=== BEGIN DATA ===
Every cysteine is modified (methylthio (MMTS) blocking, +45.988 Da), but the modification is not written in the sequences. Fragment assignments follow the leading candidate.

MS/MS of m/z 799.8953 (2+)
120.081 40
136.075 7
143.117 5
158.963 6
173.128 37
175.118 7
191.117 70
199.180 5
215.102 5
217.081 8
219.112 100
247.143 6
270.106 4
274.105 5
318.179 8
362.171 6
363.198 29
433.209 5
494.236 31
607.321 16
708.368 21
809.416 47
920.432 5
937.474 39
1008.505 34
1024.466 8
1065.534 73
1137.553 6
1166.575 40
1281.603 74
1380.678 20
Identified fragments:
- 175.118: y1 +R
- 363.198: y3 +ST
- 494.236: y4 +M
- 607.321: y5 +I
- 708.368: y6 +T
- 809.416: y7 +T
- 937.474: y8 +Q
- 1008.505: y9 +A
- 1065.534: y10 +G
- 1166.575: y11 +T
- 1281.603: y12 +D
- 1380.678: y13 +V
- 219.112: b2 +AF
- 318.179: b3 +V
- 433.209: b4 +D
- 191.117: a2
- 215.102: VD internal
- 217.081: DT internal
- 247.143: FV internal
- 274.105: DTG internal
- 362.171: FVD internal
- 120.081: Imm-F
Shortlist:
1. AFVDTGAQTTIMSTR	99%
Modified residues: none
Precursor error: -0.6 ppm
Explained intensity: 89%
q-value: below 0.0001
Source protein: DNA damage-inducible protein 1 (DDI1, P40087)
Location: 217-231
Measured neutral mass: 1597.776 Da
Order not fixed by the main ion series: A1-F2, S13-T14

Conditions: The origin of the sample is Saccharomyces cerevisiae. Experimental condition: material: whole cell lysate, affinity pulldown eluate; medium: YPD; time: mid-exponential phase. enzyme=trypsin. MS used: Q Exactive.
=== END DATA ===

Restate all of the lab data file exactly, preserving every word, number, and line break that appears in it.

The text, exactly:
Every cysteine is modified (methylthio (MMTS) blocking, +45.988 Da), but the modification is not written in the sequences. Fragment assignments follow the leading candidate.

MS/MS of m/z 799.8953 (2+)
120.081 40
136.075 7
143.117 5
158.963 6
173.128 37
175.118 7
191.117 70
199.180 5
215.102 5
217.081 8
219.112 100
247.143 6
270.106 4
274.105 5
318.179 8
362.171 6
363.198 29
433.209 5
494.236 31
607.321 16
708.368 21
809.416 47
920.432 5
937.474 39
1008.505 34
1024.466 8
1065.534 73
1137.553 6
1166.575 40
1281.603 74
1380.678 20
Identified fragments:
- 175.118: y1 +R
- 363.198: y3 +ST
- 494.236: y4 +M
- 607.321: y5 +I
- 708.368: y6 +T
- 809.416: y7 +T
- 937.474: y8 +Q
- 1008.505: y9 +A
- 1065.534: y10 +G
- 1166.575: y11 +T
- 1281.603: y12 +D
- 1380.678: y13 +V
- 219.112: b2 +AF
- 318.179: b3 +V
- 433.209: b4 +D
- 191.117: a2
- 215.102: VD internal
- 217.081: DT internal
- 247.143: FV internal
- 274.105: DTG internal
- 362.171: FVD internal
- 120.081: Imm-F
Shortlist:
1. AFVDTGAQTTIMSTR	99%
Modified residues: none
Precursor error: -0.6 ppm
Explained intensity: 89%
q-value: below 0.0001
Source protein: DNA damage-inducible protein 1 (DDI1, P40087)
Location: 217-231
Measured neutral mass: 1597.776 Da
Order not fixed by the main ion series: A1-F2, S13-T14

Conditions: The origin of the sample is Saccharomyces cerevisiae. Experimental condition: material: whole cell lysate, affinity pulldown eluate; medium: YPD; time: mid-exponential phase. enzyme=trypsin. MS used: Q Exactive.